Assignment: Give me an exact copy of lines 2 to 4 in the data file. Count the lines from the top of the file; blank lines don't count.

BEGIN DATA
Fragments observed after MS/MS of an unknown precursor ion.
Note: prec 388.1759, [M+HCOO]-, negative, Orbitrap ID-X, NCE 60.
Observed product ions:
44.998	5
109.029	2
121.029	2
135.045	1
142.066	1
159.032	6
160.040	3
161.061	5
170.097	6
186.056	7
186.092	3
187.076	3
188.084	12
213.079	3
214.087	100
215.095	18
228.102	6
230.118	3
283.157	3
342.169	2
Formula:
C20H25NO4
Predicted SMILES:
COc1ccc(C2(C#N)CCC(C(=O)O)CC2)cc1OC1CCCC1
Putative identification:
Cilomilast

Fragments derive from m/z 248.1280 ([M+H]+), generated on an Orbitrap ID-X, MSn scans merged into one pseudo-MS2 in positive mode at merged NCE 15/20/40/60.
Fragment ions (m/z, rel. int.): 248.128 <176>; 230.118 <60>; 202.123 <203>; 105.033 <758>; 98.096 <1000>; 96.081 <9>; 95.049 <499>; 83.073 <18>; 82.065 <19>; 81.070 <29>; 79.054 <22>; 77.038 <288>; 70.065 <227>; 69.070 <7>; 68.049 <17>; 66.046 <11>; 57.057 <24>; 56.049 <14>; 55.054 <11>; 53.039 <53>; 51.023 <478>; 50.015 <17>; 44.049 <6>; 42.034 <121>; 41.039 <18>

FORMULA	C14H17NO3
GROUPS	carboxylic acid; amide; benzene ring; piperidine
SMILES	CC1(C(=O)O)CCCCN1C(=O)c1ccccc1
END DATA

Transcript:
Note: prec 388.1759, [M+HCOO]-, negative, Orbitrap ID-X, NCE 60.
Observed product ions:
44.998	5